At the invitation of the Center for Security Studies (CSS) at ETH Zurich and the Europa Institut at the University of Zurich, Federal Councillor Viola Amherd gave a public lecture on 8 November 2021 on the subject of a secure Switzerland and what we will and must do to achieve it. ETH President Joel Mesot welcomed her in the packed Audimax lecture hall and referred to the close and multifaceted partnership between ETH and the federal defence department. Security, said the ETH president, is never guaranteed and needs science to contribute, too.
The collaboration between ETH and the federal government ranges from the CSS' political science analysis to the technical expertise of the Zurich Information Security & Privacy Center (ZISC) to the newly established Cyber Defence Campus with a site at ETH Zurich. Not to be overlooked, said Mesot, is the ETH-based MILAC military academy, the collaboration with the Federal Office for Defence Procurement armasuisse in robotics, and SCION, the next-generation secure internet built on ten years of research at ETH.
The world has become more malicious
Amherd began her remarks with the statement that Switzerland's security is closely linked to developments in its environment – and that has become more unstable and unpredictable. One important reason for this is the intensification of rivalries between major and regional powers: "The rivalry between the US and China is escalating. Russia and regional powers such as Turkey, Saudi Arabia, and Iran are asserting their interests more forcefully," she said.
States are also increasingly operating in the grey area between war and peace to pursue their interests. Cyber attacks and disinformation campaigns, said the Federal Councillor, are important tools in the armoury of hybrid attacks. She also referred to the security implications of climate change, which further exacerbates existing problems such as uncontrolled migration and conflicts in crisis regions.
Overall, said Amherd, the security outlook has become bleaker: "International tensions have heightened and the spectrum of threats and dangers has expanded." In order to protect the ability to act, self-determination and the integrity of Switzerland and its people, Swiss security policy must adapt to this harsher environment.
Strengthening defence against cyber risks
Against this background of threat, Amherd formulated a number of security priorities. Along with better early threat and crisis detection, she emphasised above all protection against cyber risks. It is in this area, she said, that collaboration with ETH Zurich and EPFL is particularly relevant.
The laboratory at the Cyber Defence Campus, opened two years ago in Zurich, is an important element in training the specialists required for federal government, academia and the economy. The new Master's Programme in Cyber Security, jointly created by ETH and EPFL, also demonstrates that cyber security is a strategic focus of the federal universities.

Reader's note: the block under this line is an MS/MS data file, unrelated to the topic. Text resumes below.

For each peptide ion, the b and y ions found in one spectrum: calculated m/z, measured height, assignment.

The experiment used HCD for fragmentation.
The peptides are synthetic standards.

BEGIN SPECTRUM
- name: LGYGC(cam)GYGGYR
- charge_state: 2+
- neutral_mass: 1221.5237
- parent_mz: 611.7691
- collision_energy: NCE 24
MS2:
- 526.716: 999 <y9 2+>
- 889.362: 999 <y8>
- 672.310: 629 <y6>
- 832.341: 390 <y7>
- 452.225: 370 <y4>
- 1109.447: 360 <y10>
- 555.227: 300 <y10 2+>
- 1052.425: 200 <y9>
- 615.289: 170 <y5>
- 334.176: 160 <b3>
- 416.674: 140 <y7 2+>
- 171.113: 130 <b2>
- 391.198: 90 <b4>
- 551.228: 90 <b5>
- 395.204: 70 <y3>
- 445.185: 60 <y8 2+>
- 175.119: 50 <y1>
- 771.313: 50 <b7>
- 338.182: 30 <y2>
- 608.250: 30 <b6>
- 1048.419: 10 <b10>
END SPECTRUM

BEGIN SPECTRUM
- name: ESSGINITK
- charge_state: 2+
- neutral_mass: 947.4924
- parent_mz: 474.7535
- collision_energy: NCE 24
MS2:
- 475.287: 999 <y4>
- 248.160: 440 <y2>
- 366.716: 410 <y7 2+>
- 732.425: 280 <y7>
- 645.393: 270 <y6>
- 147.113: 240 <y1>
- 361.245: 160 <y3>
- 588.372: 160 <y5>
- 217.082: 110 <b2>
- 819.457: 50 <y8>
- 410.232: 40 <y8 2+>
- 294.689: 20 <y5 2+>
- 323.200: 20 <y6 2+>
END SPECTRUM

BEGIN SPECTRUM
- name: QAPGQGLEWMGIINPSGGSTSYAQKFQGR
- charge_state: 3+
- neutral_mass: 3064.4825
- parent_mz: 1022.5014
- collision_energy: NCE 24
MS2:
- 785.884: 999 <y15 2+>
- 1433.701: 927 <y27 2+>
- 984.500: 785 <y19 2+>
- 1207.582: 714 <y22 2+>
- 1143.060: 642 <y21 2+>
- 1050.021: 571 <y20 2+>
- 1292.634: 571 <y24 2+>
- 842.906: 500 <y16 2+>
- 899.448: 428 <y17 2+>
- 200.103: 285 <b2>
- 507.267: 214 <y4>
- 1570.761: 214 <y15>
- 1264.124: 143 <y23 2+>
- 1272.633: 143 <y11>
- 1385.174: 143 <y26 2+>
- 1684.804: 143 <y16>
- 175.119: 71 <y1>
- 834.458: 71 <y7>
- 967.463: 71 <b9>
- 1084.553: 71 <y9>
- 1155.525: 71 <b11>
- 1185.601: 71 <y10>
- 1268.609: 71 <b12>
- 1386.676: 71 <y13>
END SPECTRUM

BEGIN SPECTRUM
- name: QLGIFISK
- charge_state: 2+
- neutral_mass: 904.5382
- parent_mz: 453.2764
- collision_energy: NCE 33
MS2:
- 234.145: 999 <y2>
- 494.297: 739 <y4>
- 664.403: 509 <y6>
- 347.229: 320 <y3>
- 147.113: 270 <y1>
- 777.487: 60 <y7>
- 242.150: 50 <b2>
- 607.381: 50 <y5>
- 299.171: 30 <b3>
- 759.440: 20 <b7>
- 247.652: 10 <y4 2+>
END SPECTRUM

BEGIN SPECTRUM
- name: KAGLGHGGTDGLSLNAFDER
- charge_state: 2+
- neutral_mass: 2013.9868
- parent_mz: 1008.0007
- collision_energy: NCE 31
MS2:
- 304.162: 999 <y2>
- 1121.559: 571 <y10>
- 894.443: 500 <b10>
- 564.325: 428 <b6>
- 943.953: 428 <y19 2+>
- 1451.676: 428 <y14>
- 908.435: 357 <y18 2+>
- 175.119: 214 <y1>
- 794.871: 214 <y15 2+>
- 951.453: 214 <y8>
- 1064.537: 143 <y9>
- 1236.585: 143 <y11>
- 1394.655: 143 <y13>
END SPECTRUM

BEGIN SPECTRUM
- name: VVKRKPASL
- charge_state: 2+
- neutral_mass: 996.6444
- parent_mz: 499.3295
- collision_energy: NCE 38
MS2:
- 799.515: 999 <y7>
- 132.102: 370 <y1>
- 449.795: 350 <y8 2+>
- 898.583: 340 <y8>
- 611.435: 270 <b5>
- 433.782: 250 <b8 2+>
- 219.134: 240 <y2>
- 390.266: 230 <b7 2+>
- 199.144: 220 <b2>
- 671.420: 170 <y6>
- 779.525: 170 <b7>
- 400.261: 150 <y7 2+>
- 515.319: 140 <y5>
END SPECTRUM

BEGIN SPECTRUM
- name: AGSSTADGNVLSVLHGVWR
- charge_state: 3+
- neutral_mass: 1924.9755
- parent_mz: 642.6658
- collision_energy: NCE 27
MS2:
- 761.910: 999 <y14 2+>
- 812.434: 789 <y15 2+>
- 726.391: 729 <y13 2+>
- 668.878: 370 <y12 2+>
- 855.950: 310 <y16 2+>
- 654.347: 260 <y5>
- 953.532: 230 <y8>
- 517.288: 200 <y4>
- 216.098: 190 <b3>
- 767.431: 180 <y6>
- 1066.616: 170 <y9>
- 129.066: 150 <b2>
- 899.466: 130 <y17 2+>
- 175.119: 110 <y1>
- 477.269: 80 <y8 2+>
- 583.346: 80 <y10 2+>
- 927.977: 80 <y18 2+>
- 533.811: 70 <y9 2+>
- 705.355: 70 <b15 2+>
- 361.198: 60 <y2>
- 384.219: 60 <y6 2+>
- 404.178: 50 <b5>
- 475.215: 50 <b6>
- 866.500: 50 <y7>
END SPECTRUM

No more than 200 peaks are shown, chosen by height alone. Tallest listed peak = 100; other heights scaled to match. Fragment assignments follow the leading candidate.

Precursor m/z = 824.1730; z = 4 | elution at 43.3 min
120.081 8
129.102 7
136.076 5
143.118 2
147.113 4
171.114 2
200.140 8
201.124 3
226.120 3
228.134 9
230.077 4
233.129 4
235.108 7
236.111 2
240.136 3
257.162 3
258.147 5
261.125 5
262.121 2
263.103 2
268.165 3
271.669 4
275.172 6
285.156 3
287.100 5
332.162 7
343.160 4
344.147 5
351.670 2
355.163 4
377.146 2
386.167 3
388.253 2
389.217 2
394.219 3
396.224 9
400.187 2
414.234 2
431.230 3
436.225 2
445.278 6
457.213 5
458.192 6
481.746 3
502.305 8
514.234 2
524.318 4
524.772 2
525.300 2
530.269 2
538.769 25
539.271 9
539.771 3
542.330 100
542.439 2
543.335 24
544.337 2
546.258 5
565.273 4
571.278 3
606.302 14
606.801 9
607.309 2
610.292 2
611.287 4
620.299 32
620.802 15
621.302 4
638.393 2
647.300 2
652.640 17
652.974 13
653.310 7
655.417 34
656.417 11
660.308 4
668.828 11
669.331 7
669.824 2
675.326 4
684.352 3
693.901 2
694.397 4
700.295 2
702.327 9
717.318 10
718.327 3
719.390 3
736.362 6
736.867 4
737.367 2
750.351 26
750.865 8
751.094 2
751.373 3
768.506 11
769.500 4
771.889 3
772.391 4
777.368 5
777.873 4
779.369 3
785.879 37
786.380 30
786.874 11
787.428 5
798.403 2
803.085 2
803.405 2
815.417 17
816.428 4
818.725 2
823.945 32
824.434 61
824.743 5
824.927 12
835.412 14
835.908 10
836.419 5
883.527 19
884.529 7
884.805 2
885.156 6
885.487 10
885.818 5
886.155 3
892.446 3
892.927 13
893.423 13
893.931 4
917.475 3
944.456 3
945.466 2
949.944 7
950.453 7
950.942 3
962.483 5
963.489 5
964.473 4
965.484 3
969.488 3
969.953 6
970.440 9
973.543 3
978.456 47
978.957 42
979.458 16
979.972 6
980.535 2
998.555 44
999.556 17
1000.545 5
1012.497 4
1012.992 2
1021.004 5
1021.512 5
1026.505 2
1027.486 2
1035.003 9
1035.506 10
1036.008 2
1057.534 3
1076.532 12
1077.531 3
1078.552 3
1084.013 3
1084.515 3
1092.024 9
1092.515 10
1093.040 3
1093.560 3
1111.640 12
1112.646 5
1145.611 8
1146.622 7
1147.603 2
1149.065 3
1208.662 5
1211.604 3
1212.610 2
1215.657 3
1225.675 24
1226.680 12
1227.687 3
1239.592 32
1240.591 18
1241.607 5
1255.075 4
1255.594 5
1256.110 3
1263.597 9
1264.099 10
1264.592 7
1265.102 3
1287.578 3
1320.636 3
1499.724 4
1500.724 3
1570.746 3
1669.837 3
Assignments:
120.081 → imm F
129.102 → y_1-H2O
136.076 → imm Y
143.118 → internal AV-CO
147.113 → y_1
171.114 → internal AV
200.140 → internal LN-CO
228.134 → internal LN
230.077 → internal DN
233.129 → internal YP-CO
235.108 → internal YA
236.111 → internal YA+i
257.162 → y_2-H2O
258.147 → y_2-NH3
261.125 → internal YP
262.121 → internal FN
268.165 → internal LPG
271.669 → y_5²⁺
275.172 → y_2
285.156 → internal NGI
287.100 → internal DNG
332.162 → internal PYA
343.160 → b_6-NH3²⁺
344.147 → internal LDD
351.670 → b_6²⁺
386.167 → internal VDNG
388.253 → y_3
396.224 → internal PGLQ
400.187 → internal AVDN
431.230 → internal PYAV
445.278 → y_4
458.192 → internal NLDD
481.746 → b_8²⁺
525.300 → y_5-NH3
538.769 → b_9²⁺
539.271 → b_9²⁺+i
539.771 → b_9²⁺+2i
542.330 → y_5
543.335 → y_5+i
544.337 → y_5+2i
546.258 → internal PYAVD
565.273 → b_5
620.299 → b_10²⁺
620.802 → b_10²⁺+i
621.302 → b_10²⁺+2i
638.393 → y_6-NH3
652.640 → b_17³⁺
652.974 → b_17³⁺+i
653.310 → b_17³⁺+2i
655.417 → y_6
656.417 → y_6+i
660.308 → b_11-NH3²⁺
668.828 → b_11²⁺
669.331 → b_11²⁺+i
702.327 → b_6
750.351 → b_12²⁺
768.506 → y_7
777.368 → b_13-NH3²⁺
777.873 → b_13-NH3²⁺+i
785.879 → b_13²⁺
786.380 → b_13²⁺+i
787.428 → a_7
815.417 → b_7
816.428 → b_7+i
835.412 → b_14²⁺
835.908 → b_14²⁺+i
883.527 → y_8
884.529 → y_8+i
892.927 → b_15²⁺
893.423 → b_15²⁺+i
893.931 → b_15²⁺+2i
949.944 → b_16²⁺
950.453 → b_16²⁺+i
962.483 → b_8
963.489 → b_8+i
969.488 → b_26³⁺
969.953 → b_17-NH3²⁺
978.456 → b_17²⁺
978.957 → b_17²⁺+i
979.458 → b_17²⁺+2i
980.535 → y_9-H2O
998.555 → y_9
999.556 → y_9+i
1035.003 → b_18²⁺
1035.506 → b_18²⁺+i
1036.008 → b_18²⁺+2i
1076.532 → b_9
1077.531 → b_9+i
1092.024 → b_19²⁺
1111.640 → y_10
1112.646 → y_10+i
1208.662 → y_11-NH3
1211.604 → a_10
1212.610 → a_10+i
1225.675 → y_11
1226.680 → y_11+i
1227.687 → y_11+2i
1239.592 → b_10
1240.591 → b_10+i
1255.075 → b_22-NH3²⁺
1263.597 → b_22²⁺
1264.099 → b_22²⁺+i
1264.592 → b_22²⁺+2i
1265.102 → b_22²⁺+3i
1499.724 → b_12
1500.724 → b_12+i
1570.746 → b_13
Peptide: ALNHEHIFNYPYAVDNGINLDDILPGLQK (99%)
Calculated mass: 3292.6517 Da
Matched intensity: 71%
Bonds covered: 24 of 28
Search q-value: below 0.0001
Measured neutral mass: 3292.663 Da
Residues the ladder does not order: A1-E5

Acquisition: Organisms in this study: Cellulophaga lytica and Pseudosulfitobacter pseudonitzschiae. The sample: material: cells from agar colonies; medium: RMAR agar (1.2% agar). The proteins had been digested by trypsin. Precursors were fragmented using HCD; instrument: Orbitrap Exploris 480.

Conventional threats remain
According to Amherd, the stronger focus on cyberspace does not mean that conventional military methods have become irrelevant. On the contrary, the Armed Forces must be able to deploy rapidly and flexibly across a broad spectrum and be equipped accordingly. To the Federal Councillor, this also applies to defence of Swiss airspace with new combat aircraft: “We did not come out for or against European collaboration in choosing the American F-35; we simply chose the best fighter plane.”
Another priority of Swiss security policy in her eyes is the strengthening of international partnerships: "Given the increasing level of confrontation and formation of blocs, we must work harder and more deliberately on the international stage in support of stability and security." One important contribution in this context is military peace-building. The Defence Minister again confirmed her desire to continue to expand the Swiss Armed Forces' contribution to peace-building.
More resilient to disasters and crises
At the end of her lecture, Amherd addressed the subject of strengthening protection against natural disasters and crises. The Covid-19 crisis has shown the importance of a crisis-resistant supply of critical, essential goods and services.
In addition, it is also important to be better prepared for natural disasters, as these will become more frequent and intense in future due to climate change and population density. The Federal Councillor cited as an example the introduction of secure communications channels for crisis response organisations that can be used even in extreme events such as power outages.
Europe and the dialogue about security policy
In the subsequent Q&A, Federal Councillor Amherd opened the floor to plenty of questions from the audience. Two topics came up the most often. The first was how the termination of negotiations for a framework agreement will affect collaboration on security issues with Europe. To start, Federal Councillor Amherd emphasised that she would have preferred continuing the dialogue with the EU. However, she said she would do everything necessary to strengthen cooperation with European partners under the new circumstances even without an institutional agreement.
Second, multiple comments from the audience brought up the need for greater dialogue with the public. Amherd agreed with this, noting that the coronavirus crisis has taught us the painful lesson that security can't be taken for granted. It is necessary, she said, to make security a bigger topic in public discourse and create an awareness that we must anticipate certain limitations in other crises as well. As an example of this kind of dialogue, the Defence Minister cited an annual "day of security" in secondary schools, during which students can learn about the topic in depth. The Canton of Thurgau is already running this event in a pilot project.